Conditions may be tough and strategies may differ, but hunting should be good
Nearly a decade in the making, Mississippi’s first spring squirrel season will open statewide on Friday (May 15) and offer small game enthusiasts the opportunity to …
“Deal with snakes, heat, mosquitoes, poison Ivy and other forms of ****,” joked Dave Godwin, a biologist and avid squirrel hunter. “Over the last three years, when it looked like we were going to get a spring season, I started tracking the weather during that late May period. In reality, you can count on two fingers the number of cool, pleasant mornings each year.
“I actually went out a few mornings last May when I knew for sure the new season was coming (2014 Legislature created it). I stepped on a cottonmouth, I burned up and the mosquitoes tore me up … and I had lit up the Thermacell before getting out of the truck.”
But, struggles and kidding aside, Godwin, the small game and turkey programs coordinator for the Mississippi Department of Wildlife, Fisheries and Parks, will be among the squirrel hunters trying, for at least one or two days, to get a daily limit of four when the May 15-June 1 season opens.
“Because of the conditions, I don’t think it will appeal to the casual squirrel hunter; they’ll get their fill of the conditions pretty quick and it will run its course,” he said. “The diehards, the ones that like to work their dogs, now they’ll go and the hunting should be good. There will be a lot of squirrels, including a lot of young squirrels, in the woods.”
Mark Beason of Jackson is such a diehard. An avid dog trainer and hunter, Beason has hunted the spring squirrel seasons in several states, including Arkansas, Missouri and Louisiana, always looking for places to spend time in the woods with his squirrel dogs.
“This year, I won’t have to travel as far,” he said. “It was about time Mississippi added the spring season. I hear everybody joke about the heat, and the snakes and the mosquitoes and the full foliage of the trees, but when you think about it, that’s the same conditions we have during early October when the regular fall/winter season is in its first stages.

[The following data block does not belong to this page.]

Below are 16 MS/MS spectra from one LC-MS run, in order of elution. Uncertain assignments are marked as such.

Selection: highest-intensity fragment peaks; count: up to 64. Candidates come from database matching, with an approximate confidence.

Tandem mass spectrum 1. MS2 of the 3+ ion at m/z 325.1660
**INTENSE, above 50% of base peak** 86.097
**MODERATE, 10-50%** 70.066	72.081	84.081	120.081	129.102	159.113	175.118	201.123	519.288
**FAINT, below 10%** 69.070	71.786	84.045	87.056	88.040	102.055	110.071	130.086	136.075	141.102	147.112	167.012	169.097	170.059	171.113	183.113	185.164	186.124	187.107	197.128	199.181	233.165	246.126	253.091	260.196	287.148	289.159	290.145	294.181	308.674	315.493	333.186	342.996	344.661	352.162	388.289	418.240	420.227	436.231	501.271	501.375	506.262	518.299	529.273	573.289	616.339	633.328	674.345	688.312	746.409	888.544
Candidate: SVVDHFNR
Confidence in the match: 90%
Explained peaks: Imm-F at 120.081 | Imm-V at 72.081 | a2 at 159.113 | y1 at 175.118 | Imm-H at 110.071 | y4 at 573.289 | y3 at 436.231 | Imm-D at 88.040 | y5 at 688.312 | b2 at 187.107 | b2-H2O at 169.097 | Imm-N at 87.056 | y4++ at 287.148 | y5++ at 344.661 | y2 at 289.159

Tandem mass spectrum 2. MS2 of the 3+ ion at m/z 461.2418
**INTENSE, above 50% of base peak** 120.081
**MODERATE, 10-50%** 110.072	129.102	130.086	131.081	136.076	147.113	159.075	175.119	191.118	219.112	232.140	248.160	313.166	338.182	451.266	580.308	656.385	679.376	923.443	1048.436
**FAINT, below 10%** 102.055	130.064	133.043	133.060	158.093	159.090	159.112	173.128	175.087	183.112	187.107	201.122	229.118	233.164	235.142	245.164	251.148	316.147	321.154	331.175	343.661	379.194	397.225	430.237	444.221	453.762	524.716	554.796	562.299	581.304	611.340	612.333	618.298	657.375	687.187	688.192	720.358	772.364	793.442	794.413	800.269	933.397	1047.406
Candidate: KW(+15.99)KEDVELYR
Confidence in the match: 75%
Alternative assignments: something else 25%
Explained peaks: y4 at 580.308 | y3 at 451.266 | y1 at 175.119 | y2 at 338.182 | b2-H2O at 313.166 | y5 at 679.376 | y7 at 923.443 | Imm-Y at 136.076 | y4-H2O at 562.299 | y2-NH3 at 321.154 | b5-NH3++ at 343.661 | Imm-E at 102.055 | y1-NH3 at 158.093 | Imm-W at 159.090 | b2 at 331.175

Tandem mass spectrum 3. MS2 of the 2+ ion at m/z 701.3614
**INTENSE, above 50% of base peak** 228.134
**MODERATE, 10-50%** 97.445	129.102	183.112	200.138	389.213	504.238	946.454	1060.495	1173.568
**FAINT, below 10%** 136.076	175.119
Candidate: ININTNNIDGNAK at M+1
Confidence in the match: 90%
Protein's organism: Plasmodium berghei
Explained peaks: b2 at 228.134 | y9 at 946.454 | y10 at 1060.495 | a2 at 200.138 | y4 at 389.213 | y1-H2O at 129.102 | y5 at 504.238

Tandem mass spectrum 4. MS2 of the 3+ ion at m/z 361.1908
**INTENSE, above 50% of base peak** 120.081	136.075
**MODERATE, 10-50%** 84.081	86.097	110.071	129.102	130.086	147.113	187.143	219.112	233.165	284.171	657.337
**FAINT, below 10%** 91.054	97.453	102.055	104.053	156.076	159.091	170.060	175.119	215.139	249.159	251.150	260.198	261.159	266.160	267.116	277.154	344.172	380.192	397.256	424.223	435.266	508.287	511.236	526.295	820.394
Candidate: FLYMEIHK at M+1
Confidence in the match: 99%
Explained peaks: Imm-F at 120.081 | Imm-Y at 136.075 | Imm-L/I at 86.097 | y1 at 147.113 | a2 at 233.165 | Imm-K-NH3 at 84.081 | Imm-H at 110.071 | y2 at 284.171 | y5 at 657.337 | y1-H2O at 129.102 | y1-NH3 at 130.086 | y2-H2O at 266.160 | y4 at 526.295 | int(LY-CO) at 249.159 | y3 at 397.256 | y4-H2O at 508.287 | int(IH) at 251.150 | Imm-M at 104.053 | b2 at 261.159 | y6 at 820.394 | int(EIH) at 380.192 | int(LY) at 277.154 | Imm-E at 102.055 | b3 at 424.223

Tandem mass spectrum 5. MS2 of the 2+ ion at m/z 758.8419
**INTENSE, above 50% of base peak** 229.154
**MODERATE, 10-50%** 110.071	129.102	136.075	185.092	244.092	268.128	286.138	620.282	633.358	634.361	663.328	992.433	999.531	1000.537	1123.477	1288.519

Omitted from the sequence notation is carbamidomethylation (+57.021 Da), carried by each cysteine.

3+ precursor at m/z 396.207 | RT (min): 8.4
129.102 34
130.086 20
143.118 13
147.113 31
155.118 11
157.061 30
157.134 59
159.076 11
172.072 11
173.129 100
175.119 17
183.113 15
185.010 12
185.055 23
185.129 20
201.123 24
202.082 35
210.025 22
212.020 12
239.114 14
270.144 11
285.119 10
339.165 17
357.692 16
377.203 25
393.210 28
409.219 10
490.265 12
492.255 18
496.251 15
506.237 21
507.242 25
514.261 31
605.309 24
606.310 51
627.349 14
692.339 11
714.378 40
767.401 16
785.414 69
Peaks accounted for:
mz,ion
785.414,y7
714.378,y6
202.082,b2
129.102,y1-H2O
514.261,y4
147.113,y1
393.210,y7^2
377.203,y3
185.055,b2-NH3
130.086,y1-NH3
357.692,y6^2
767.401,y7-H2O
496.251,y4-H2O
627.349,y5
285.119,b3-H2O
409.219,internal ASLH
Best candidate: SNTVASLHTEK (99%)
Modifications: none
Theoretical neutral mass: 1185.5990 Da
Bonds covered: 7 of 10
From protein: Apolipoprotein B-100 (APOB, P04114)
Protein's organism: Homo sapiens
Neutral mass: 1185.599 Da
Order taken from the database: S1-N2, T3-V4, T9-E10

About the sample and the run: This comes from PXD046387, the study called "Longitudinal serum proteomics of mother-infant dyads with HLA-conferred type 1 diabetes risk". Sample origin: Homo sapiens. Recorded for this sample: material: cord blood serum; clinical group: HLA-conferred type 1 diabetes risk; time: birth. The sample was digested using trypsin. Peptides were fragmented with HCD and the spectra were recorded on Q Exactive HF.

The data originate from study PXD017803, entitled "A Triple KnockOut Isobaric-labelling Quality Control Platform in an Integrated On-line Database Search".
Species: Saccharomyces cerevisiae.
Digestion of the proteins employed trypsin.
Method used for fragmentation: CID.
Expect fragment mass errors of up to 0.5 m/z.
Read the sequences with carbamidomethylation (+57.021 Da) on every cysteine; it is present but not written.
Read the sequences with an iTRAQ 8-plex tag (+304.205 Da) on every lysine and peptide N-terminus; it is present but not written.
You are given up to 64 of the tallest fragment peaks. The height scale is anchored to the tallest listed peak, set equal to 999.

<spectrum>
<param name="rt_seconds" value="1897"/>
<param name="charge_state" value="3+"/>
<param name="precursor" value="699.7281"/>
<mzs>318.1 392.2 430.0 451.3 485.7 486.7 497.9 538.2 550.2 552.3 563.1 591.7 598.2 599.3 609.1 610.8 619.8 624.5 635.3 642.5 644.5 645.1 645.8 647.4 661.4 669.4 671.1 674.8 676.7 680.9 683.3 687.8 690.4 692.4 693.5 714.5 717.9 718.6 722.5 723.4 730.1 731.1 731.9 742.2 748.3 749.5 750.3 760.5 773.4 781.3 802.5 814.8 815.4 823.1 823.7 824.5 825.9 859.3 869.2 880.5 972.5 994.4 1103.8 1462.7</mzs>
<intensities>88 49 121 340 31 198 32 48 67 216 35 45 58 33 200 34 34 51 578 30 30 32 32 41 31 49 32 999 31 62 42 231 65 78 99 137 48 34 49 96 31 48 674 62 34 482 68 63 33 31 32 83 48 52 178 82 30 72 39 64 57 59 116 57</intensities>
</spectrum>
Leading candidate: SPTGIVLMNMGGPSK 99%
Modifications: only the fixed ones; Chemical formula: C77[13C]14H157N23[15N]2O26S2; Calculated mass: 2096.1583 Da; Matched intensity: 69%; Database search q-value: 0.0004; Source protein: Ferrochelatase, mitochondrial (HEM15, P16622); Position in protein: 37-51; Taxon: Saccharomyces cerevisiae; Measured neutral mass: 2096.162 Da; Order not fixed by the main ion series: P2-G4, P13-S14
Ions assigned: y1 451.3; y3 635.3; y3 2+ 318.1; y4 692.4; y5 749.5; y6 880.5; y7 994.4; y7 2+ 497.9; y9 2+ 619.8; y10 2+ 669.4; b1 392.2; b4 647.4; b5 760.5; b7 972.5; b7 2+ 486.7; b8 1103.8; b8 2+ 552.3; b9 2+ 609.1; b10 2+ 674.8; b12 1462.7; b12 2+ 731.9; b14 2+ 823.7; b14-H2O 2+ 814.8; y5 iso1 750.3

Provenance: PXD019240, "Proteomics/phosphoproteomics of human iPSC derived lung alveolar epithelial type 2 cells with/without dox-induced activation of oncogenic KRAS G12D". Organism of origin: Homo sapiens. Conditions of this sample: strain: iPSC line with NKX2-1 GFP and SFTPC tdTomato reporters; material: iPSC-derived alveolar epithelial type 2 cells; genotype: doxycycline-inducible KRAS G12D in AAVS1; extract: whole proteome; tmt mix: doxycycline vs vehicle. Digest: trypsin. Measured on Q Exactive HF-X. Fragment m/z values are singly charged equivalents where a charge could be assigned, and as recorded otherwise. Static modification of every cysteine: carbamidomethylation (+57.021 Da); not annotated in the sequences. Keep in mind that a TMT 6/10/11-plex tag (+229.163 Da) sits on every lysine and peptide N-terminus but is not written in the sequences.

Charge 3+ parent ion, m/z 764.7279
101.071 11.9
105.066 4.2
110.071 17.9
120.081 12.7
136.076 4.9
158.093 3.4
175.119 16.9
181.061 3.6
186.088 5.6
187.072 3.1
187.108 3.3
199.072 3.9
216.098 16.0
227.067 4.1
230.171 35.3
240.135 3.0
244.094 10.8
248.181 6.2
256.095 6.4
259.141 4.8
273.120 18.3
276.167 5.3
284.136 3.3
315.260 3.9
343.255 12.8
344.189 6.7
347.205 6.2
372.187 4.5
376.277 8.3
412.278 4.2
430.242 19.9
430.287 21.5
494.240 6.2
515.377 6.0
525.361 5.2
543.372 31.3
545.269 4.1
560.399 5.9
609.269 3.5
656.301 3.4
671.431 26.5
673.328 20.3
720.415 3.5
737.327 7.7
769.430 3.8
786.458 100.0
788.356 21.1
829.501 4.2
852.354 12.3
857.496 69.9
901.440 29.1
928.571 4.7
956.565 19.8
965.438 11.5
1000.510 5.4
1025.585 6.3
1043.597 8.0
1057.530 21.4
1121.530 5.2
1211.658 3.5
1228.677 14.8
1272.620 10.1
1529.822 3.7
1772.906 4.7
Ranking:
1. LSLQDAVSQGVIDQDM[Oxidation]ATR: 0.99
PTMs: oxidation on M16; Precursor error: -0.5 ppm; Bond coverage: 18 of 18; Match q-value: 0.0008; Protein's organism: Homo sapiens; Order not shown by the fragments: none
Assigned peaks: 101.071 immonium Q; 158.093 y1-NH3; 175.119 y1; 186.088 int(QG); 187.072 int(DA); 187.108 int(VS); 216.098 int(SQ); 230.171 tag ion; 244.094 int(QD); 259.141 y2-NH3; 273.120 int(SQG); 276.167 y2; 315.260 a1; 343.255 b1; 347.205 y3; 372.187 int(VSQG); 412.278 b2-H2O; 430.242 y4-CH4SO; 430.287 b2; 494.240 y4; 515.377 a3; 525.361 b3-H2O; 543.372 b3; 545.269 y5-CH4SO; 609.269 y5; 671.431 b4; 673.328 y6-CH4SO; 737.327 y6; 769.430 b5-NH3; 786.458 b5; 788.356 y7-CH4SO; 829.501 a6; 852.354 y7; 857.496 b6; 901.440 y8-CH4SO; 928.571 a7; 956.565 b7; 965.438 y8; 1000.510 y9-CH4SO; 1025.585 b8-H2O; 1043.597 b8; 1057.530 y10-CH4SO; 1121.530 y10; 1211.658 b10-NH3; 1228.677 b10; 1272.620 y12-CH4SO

“It’s hot in October. The trees are full of leaves. The mosquitoes and the snakes are out there, too. I don’t see it as that big a deal. You just have to deal with it and go on.”
Small game hunters began requesting the spring season about 10 years ago, and it came close to gaining legislative approval on at least two occasions only to be shot down mainly because of fear that such a bill would become a vehicle to change deer seasons.
In the 2014 session, legislators were ready to make a change in deer seasons — including creation of a separate archery season and allowing firearm of choice during most primitive weapon seasons — and the opportunity was there to create the spring squirrel season.
Biologically, it should have no impact on squirrel populations, and Godwin said the timing “actually makes more sense than some of the periods when we were already hunting them.
“Rick (Hamrick, MDWFP small game program leader) and I have been discussing it and the new season actually fits in between the two reproductive periods. During that two-week period they are not reproductively active.”
Said Hamrick: “Another good thing is that the squirrels born from late January to March will be weaned and out feeding. You know, the young and dumb ones …”
Added Beason: “He means the tender ones. That is one thing that the spring season will definitely provide, and that is to get those young ‘fryers’ in the skillet. You get a young, tender squirrel and fry it up fresh and there is nothing in the world any better.”
To get a 4-squirrel limit, half the fall/winter daily limit, Mississippi hunters will need to adjust their thinking.
“First, you have to stop thinking about the hard masts, like oaks, hickories and pecans; that’s all gone,” Godwin said. “All the normal food sources that a still hunter would look for in the fall are not available in the spring.
“What you need to look for are soft masts, things like mulberries, dogwoods, grapes, berries, anything budding out, and they eat insects and grubs, too.”
Beason said the lack of hard mast actually helps hunters.
“What I have found is that if you can find a good food source, you can find squirrels concentrated more in the spring than you can in the fall or winter,” he said. “Of course, I hunt with a dog so I am not as much concerned about (food sources). I just know I need to be in areas where squirrel are feeding.
“I have a lot of friends who do still hunt, and they say it is more challenging because of the increased foliage. But just stalk, look for squirrels moving in the trees, and with all the foliage you should be able to see the leaves moving, and most of all be patient. And if you find a mulberry tree, then by all means, sit close and watch. They will come.”
Spring Squirrel Season
Dates: Opens May 15, closes June 1.
Limit: Four (4) squirrels daily.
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